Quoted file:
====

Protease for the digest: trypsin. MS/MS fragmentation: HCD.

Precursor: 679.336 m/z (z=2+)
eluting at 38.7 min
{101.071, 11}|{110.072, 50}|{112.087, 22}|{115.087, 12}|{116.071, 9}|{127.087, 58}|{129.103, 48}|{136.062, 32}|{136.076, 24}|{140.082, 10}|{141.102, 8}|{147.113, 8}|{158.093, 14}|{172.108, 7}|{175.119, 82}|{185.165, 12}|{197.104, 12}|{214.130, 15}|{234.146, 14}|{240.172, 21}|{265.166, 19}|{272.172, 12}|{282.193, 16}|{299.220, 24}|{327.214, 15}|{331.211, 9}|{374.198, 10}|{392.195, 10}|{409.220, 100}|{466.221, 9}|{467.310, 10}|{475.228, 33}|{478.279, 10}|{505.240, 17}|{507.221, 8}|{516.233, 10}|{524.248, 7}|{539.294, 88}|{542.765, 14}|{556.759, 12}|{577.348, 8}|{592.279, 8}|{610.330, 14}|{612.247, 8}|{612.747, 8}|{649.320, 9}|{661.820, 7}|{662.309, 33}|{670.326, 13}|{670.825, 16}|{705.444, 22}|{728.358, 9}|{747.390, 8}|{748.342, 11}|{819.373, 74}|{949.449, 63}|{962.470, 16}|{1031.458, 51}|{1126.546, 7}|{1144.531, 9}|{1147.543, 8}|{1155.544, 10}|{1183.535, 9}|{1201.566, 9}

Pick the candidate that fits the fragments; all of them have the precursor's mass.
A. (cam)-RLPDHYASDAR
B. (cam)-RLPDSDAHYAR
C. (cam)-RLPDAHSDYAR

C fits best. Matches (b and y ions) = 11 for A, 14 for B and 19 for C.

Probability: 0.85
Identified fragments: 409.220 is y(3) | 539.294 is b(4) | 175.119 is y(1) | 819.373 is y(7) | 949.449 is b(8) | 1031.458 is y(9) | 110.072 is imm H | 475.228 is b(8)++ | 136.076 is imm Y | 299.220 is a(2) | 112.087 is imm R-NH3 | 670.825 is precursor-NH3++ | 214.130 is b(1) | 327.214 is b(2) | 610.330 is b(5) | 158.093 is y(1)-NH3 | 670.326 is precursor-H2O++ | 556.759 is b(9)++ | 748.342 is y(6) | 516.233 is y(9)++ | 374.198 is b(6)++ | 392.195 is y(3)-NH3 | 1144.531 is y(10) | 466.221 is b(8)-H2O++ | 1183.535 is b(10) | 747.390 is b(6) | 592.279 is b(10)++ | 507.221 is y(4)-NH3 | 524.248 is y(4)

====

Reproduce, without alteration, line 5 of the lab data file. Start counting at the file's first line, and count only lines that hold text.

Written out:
Pick the candidate that fits the fragments; all of them have the precursor's mass.